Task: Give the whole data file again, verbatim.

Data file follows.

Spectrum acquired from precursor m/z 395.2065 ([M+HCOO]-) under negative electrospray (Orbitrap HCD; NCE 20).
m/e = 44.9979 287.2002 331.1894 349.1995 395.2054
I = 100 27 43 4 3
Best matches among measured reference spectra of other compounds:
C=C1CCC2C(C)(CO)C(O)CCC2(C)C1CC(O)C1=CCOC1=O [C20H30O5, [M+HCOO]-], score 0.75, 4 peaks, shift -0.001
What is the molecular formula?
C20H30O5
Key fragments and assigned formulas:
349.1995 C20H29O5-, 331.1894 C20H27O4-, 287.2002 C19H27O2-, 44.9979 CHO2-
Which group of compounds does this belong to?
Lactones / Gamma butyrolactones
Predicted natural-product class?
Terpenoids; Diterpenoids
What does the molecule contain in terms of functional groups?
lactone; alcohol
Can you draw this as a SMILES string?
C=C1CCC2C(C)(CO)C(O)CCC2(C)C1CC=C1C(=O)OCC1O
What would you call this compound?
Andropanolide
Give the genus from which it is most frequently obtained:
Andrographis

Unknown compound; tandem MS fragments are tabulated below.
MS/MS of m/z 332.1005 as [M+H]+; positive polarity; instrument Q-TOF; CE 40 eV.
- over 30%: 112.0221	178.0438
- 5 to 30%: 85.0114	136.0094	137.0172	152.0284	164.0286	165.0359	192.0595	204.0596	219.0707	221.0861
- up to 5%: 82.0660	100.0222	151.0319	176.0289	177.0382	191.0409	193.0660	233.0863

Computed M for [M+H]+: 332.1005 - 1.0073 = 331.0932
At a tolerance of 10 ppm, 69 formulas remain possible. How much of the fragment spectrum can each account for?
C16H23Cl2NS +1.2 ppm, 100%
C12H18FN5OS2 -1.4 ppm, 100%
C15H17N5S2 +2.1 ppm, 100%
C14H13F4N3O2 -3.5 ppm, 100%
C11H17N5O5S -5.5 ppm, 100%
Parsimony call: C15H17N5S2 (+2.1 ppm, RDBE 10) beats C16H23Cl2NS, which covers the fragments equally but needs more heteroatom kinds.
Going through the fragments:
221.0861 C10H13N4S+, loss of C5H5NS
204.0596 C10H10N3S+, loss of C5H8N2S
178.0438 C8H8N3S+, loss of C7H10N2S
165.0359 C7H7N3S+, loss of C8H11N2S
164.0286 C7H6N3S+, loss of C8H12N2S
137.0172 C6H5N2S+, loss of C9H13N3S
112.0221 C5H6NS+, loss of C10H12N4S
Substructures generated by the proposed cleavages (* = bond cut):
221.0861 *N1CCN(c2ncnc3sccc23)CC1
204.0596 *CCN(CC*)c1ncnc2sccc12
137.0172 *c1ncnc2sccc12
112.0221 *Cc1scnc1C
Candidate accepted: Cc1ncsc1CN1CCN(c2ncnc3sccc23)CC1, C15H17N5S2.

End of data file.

Spectrum acquired from precursor m/z 395.2065 ([M+HCOO]-) under negative electrospray (Orbitrap HCD; NCE 20).
m/e = 44.9979 287.2002 331.1894 349.1995 395.2054
I = 100 27 43 4 3
Best matches among measured reference spectra of other compounds:
C=C1CCC2C(C)(CO)C(O)CCC2(C)C1CC(O)C1=CCOC1=O [C20H30O5, [M+HCOO]-], score 0.75, 4 peaks, shift -0.001
What is the molecular formula?
C20H30O5
Key fragments and assigned formulas:
349.1995 C20H29O5-, 331.1894 C20H27O4-, 287.2002 C19H27O2-, 44.9979 CHO2-
Which group of compounds does this belong to?
Lactones / Gamma butyrolactones
Predicted natural-product class?
Terpenoids; Diterpenoids
What does the molecule contain in terms of functional groups?
lactone; alcohol
Can you draw this as a SMILES string?
C=C1CCC2C(C)(CO)C(O)CCC2(C)C1CC=C1C(=O)OCC1O
What would you call this compound?
Andropanolide
Give the genus from which it is most frequently obtained:
Andrographis

Unknown compound; tandem MS fragments are tabulated below.
MS/MS of m/z 332.1005 as [M+H]+; positive polarity; instrument Q-TOF; CE 40 eV.
- over 30%: 112.0221	178.0438
- 5 to 30%: 85.0114	136.0094	137.0172	152.0284	164.0286	165.0359	192.0595	204.0596	219.0707	221.0861
- up to 5%: 82.0660	100.0222	151.0319	176.0289	177.0382	191.0409	193.0660	233.0863

Computed M for [M+H]+: 332.1005 - 1.0073 = 331.0932
At a tolerance of 10 ppm, 69 formulas remain possible. How much of the fragment spectrum can each account for?
C16H23Cl2NS +1.2 ppm, 100%
C12H18FN5OS2 -1.4 ppm, 100%
C15H17N5S2 +2.1 ppm, 100%
C14H13F4N3O2 -3.5 ppm, 100%
C11H17N5O5S -5.5 ppm, 100%
Parsimony call: C15H17N5S2 (+2.1 ppm, RDBE 10) beats C16H23Cl2NS, which covers the fragments equally but needs more heteroatom kinds.
Going through the fragments:
221.0861 C10H13N4S+, loss of C5H5NS
204.0596 C10H10N3S+, loss of C5H8N2S
178.0438 C8H8N3S+, loss of C7H10N2S
165.0359 C7H7N3S+, loss of C8H11N2S
164.0286 C7H6N3S+, loss of C8H12N2S
137.0172 C6H5N2S+, loss of C9H13N3S
112.0221 C5H6NS+, loss of C10H12N4S
Substructures generated by the proposed cleavages (* = bond cut):
221.0861 *N1CCN(c2ncnc3sccc23)CC1
204.0596 *CCN(CC*)c1ncnc2sccc12
137.0172 *c1ncnc2sccc12
112.0221 *Cc1scnc1C
Candidate accepted: Cc1ncsc1CN1CCN(c2ncnc3sccc23)CC1, C15H17N5S2.